A report on Earle Haven nursing home, compiled only a month before the nursing home shut down in dramatic circumstances, revealed 71 per cent of residents were taking psychotropic medication and 50 per cent were being physically restrained.
An assessment report on Earle Haven compiled in late June 2019 showed 71 per cent of residents were receiving psychotropic medication.
Anna Wunsch, executive director Quality Assessment and Monitoring at the Aged Care Quality and Safety Commission, agreed with the royal commission that the figure was at “the very high end” of usage in residential aged care.
“I’ve seen examples where that percentage has been in reports for services that have predominantly consumers with mental health or other complex care needs, but that’s a very high number,” she said.
Counsel assisting the royal commission, Paul Bolster, suggested that data in the same report revealing that 50 per cent of Earle Haven residents were physically restrained was “even more troubling”.
Ms Wunsch agreed that was “an unacceptable level”. “I agree that is a very troubling number,” she said.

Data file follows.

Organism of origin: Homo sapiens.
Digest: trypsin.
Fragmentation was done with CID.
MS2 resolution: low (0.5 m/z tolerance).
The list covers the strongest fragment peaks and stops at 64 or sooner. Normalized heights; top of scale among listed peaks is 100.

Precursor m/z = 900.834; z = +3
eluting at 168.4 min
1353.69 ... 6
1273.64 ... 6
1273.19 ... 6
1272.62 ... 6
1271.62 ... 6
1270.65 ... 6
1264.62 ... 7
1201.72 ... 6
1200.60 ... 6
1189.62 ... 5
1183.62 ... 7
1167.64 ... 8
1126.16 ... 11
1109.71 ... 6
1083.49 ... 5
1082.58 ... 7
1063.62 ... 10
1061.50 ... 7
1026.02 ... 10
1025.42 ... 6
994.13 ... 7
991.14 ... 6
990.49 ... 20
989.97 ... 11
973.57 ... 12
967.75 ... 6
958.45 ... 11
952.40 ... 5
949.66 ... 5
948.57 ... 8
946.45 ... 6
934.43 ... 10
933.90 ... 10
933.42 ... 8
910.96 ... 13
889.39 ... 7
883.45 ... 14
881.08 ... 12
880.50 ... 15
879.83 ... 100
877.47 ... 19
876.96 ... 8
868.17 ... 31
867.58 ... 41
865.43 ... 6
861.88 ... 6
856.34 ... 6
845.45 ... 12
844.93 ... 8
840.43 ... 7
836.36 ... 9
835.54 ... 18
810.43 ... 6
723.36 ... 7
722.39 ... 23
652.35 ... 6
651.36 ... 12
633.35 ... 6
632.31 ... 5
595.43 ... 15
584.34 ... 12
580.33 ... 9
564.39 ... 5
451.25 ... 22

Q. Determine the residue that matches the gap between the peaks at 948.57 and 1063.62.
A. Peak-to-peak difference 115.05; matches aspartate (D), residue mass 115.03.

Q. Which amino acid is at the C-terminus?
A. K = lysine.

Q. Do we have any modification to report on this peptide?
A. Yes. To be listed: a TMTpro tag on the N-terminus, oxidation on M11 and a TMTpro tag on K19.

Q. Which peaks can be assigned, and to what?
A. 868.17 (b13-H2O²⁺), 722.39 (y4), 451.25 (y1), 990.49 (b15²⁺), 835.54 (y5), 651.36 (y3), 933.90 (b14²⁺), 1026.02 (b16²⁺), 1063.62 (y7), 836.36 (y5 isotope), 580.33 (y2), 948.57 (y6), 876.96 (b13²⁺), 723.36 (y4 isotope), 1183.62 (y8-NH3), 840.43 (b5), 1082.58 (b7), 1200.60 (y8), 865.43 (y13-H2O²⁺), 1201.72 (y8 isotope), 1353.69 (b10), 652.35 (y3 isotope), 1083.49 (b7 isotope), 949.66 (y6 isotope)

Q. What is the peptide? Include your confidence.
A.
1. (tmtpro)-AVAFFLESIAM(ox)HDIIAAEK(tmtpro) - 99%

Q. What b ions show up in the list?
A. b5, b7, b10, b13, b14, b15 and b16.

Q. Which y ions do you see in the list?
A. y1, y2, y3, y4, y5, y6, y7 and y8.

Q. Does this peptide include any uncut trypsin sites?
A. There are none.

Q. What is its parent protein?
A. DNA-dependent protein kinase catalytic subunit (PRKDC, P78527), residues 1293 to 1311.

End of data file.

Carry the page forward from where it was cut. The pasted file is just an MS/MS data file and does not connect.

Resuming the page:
Two weeks after the report was compiled, Help Street, the contractor managing the village, closed Earle Haven after demanding more than $3 million from its owner, forcing the emergency evacuation of almost elderly 70 residents.
Ms Wunsch said she was concerned when she read the report.
Mr Bolster asked if Ms Wunsch was concerned that previous assessment reports had not disclosed these sorts of problems. Ms Wunsch said the commission has made “significant progress in relation to this issue”.
She said the risk screening questions that revealed the data on restraints were dropped from assessments in 2017, but were reintroduced in February 2019.
When asked if, had the right questions been asked in 2018, might the information about chemical and physical restraint been found earlier, Ms Wunsch replied, “I don’t know.”
Earle Haven was sanctioned in 2017, but the sanctions were lifted at the end of that year. There were no further sanctions imposed on the facility between then and when the facility shut down in dramatic circumstances in July.
From July 1 all aged care facilities in Australia must report their use of physical restraint as part of the National Aged Care Quality Indicator Program. Pressure injuries and unplanned weight loss must also be reported, however, the use of chemical restraint does not.